Check your privilege. It’s become a bit of an internet cliche, but it’s worth keeping in mind. Maybe it’ll keep us from silencing genuine David’s . Because this much is true: if you have the capability to commit genocide, to unleash a war machine that can reduce cities and civilians to ashes, you’re not a David. If you can exert enough political power to get laws written in your favour, you’re not a David. If your church keeps you on a pedestal and in a mansion and thousands of people hang on your every word without question, you’re not a David. You’re a Goliath and you need to look at things differently. You’re not looking up at a giant; you’re looking down at a kid with a catapult.

Here’s a blessing of grace though: Goliaths can be disciples too. Power can be leveraged for good. But forget the source of that power, forget who you’re following, and that’s when trouble starts. Because you’re following God Incarnate, who came to earth and commanded us to do crazy things like love our enemies and feed the hungry and be a light to the world. You’re not going to do that while you’re obsessed with your chariots and riches; you’re not going to do that when you’re building your temples on the back of slaves; you’re not going to do that when you’re massacring your enemies instead of loving them.

Jesus could have acted like Goliath. His disciples even talked like that sometimes. But when they did, Jesus knelt and started washing feet. Out in the wilderness, he resisted the temptation to become a giant; unfortunately, plenty came after him to take that deal, and who blasphemously did it in his name.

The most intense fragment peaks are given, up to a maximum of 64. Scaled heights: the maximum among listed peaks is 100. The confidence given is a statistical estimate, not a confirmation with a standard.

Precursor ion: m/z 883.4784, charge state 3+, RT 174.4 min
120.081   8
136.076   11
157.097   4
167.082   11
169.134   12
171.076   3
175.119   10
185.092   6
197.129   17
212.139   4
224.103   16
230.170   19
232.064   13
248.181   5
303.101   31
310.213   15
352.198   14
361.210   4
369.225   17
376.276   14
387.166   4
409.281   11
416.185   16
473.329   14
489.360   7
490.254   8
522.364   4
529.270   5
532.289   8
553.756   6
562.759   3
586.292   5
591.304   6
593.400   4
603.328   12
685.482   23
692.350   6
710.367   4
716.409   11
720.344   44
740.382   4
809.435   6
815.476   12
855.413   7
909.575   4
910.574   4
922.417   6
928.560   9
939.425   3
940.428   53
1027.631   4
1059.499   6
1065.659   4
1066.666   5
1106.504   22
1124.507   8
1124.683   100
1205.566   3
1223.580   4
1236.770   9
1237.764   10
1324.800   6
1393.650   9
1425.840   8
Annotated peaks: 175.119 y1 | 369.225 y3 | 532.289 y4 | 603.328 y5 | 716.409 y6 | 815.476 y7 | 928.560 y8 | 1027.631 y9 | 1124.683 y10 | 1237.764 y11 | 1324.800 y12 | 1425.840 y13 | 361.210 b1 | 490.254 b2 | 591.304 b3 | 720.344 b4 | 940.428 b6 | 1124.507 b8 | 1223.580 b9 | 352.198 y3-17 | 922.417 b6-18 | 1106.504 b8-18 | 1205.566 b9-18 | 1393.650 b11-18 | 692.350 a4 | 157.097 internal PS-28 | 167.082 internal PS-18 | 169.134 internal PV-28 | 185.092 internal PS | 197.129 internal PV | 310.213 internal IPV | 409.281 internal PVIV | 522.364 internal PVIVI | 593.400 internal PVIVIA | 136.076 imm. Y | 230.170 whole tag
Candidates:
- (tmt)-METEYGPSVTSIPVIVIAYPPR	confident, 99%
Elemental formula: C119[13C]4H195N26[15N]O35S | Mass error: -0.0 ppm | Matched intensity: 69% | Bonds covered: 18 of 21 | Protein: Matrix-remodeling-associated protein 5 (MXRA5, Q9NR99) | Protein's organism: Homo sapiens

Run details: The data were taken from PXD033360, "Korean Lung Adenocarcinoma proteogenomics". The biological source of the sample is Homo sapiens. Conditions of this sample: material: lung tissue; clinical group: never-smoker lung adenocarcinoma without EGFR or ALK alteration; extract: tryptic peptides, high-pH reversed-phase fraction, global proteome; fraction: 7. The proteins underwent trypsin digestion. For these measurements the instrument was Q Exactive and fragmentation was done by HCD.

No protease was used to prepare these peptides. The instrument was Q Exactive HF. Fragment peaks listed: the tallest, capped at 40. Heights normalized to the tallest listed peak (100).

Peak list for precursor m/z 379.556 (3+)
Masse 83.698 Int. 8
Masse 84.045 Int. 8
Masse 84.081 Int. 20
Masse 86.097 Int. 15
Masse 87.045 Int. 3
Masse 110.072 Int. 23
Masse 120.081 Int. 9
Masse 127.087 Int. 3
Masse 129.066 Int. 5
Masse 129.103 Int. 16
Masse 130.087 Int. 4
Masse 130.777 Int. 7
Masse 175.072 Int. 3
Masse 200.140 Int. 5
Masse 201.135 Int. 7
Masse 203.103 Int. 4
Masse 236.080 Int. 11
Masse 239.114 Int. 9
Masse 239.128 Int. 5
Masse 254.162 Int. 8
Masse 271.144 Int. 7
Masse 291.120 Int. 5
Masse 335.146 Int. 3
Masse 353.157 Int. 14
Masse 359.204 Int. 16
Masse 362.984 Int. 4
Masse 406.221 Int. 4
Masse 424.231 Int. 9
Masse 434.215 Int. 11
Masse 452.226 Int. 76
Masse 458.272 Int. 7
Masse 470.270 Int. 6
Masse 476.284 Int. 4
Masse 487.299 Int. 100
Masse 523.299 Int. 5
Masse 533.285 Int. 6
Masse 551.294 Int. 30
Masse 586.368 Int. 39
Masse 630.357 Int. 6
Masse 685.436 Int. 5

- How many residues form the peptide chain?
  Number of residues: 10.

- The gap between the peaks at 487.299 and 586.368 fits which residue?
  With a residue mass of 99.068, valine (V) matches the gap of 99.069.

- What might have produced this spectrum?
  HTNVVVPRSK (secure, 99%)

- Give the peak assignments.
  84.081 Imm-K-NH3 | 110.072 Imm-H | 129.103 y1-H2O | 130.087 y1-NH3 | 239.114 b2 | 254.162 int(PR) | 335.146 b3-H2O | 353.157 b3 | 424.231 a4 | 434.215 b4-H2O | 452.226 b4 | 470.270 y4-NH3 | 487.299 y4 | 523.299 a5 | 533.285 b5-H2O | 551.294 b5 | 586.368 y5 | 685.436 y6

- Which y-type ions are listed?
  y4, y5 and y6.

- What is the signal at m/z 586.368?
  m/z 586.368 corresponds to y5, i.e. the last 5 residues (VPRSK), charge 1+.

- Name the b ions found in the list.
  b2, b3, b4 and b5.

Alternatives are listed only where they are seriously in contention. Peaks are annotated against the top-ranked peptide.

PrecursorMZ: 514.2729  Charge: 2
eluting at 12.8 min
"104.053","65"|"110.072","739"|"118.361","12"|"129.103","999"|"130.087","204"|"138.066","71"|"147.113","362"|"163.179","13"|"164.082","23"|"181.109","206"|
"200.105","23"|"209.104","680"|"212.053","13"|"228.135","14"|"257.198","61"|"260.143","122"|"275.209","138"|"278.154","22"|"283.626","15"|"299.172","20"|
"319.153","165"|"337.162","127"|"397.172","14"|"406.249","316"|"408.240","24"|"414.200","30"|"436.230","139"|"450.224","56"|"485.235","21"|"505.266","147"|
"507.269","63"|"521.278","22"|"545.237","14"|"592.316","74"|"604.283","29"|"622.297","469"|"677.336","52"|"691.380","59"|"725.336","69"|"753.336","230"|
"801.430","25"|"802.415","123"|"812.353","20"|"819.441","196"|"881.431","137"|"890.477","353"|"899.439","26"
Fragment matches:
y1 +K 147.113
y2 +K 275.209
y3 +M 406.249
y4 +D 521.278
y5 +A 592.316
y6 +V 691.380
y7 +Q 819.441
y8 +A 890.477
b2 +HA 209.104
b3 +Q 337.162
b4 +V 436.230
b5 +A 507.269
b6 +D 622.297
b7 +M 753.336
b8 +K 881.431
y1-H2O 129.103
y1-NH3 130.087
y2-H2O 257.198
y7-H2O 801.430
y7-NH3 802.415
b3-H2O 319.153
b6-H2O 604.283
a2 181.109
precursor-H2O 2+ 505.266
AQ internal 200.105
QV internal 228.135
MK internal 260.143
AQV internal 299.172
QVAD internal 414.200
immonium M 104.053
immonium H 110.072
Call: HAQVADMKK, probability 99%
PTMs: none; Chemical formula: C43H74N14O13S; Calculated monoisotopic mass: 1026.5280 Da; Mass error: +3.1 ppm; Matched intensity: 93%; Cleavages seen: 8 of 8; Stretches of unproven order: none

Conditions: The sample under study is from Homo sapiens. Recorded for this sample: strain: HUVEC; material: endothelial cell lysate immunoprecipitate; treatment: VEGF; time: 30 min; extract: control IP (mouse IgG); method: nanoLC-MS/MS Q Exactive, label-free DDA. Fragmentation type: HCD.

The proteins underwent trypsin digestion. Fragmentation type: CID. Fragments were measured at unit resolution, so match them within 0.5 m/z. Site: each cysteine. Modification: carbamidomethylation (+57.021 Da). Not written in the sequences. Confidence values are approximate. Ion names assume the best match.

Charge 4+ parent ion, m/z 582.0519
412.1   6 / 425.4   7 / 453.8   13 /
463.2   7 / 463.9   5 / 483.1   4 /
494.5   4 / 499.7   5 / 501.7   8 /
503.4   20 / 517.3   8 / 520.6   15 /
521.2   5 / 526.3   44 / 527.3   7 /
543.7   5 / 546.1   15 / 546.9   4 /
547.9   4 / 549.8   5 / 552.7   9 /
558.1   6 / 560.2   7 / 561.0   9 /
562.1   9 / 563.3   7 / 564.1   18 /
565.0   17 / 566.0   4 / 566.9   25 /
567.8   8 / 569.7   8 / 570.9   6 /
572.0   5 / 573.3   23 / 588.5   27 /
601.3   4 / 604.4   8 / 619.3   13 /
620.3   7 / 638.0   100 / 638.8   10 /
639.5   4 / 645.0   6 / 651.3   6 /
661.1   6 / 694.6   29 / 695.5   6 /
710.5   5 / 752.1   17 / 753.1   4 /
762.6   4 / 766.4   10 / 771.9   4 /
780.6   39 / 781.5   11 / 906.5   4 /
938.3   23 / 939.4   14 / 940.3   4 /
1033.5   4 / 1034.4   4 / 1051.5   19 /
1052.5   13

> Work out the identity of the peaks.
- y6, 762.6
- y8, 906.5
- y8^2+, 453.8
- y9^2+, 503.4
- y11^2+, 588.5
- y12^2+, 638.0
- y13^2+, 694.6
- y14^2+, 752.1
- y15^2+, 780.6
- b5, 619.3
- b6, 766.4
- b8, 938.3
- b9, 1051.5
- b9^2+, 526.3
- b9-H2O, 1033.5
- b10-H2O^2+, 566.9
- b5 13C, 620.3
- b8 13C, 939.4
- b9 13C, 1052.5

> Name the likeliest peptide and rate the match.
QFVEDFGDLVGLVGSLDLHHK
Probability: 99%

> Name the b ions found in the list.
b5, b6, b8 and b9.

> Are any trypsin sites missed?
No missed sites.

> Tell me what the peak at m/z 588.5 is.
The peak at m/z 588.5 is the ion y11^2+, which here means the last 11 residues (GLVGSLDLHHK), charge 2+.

David was a man after God’s own heart. There were times when that got obscured, when the boy with a slingshot and a reckless faith began to transform into a giant. There are times, when we’re blessed with resources and influence, that we run the risk of turning from saint to monster.

Lord protect us from that transformation.

The Sacrifice of Innocence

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Sunlight bounces off a blade on the peak of Mount Moriah as Abraham, with relief in the depths of his soul, hears a voice commanding him to spare his son. Against a cultural backdrop of child sacrifice, the patriarch sees something – a ram, yes, but maybe something more – that rewrites religion and proclaims that no, children should not be sacrificed on the altars of our dogma and our security.